Thoughts on Julie Arliss’ talk
Quite a conundrum and one which faces us with the challenge of trying to decide what is the essence of our own humanity as much as speculating about the future of machines. It also raises the whole issue of where we stand in relation to other sentient life.
Julie came to speak to us formidably well prepared with a Power Point presentation and an unforgettable video showing a young chimpanzee dancing in front of a mirror until he worked out that what he was looking at was not another chimp, but himself – so showing his human observers that he like them is self-aware.
The most powerful image though of her presentation and the one she chose to leave on the screen when she had finished speaking was the coil of a snail’s shell which is also to be seen in every hurricane and in images of the galaxies. A mathematical observation called the Fibonacci sequence this formula repeats itself in many different contexts and powerfully demonstrates the mathematical consistency which permeates everything.
Julie explored for us three options. The first being that consciousness or mind (she used the terms interchangeably) is inherent and emergent in matter. When life reaches a sufficiently complex level it shows itself in self-awareness, but it is implicit in all matter in the universe from the start.
The second is that mind and matter are essentially separate, each able to exist on its own and the third view is that for matter to emerge and appear real and consistent it needs be the expression of a pre-existing, ordering mind. Well that is how I grasped what she said.
Looking at the mind or consciousness of animals she cast doubt on those who would say that animals cannot think unless they are self-aware, instead suggesting that they can think and feel in many different ways. When it came to computers however following the readings she had given us she cast doubt on the idea that even the most formidable of chess playing computers could be seen as in any way conscious.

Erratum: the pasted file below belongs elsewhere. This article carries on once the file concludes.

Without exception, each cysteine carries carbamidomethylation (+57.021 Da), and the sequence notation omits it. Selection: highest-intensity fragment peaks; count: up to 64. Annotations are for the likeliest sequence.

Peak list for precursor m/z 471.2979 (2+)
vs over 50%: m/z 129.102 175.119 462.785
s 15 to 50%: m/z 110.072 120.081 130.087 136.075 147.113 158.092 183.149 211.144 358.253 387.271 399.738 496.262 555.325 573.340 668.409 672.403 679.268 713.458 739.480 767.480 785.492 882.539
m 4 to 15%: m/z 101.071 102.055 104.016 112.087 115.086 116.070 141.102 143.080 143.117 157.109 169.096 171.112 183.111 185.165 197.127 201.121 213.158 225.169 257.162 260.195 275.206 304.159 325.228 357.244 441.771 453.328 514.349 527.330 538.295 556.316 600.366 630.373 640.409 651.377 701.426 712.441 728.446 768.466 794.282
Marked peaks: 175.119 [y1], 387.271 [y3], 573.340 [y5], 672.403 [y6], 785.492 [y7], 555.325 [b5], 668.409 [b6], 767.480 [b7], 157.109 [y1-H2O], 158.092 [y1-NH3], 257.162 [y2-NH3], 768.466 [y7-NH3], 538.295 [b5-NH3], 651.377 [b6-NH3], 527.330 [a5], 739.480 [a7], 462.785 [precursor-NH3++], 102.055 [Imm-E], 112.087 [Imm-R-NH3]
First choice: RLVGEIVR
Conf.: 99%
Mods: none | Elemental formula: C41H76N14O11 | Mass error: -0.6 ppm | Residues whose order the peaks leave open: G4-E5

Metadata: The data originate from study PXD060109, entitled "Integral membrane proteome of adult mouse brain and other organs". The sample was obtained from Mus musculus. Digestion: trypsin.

Prior to a lively discussion we all chose to sound off on how we saw the issue – which showed despite our efforts most of us remain pretty divided and confused. One theme that did come across strongly in the general discussion that followed was that computer science remains at an early stage and already the binary computers we are used to dealing with are being seen by the high flyers as rather slow and clunky as they develop in trimary (did I get that right) or even more powerful computers based on quantum mechanics. These appear to be developing far quicker than was predicted only months ago. This left us – I think – feeling that it would be a bold person who could be that certain computers can never become self-conscious though we have little idea what such computers might be like.
All agreed that Julie had given a fascinating talk and had ended our first year on a high note of challenge. How can we possibly keep this up. JB
After reading my attempt to summarise Julie sent this:
The first view was the materialist reductionist view – that consciousness can be reduced to matter. Matter is primary in the universe and whenever it achieves sufficient complexity consciousness just arises, naturally, out of matter. This would see a computer possibly capable of achieving consciousness if it were to become sufficiently complex. The second view was the idealist view, that consciousness must have been in the mix at the beginning – matter must always have had the potential for consciousness for us to have arisen out of it. This would suggest that all living things with any degree of mind are conscious to a degree. In some animals this is more obvious than in others. A computer is not a living thing and unless living cells, or parts of them are used to create a hybrid creature/computer there doesn’t seem any way that a computer could be conscious. The third view is that consciousness is a compound. Matter by itself cannot give rise to consciousness without an injection of mind…in the same way that a guitar cannot by itself produce music; in the same way that the elements oxygen and hydrogen are not water. It is in the compound of mind and matter that conscious awareness arises. This would mean, again, that a computer could not become conscious unless it too could be a compound of mind and matter. At present computers are just matter and give only the impression of being ‘clever’ when in fact they only have symbols and no understanding. However all animals would be a compound – some would play more exciting music than others but all have a level of consciousness.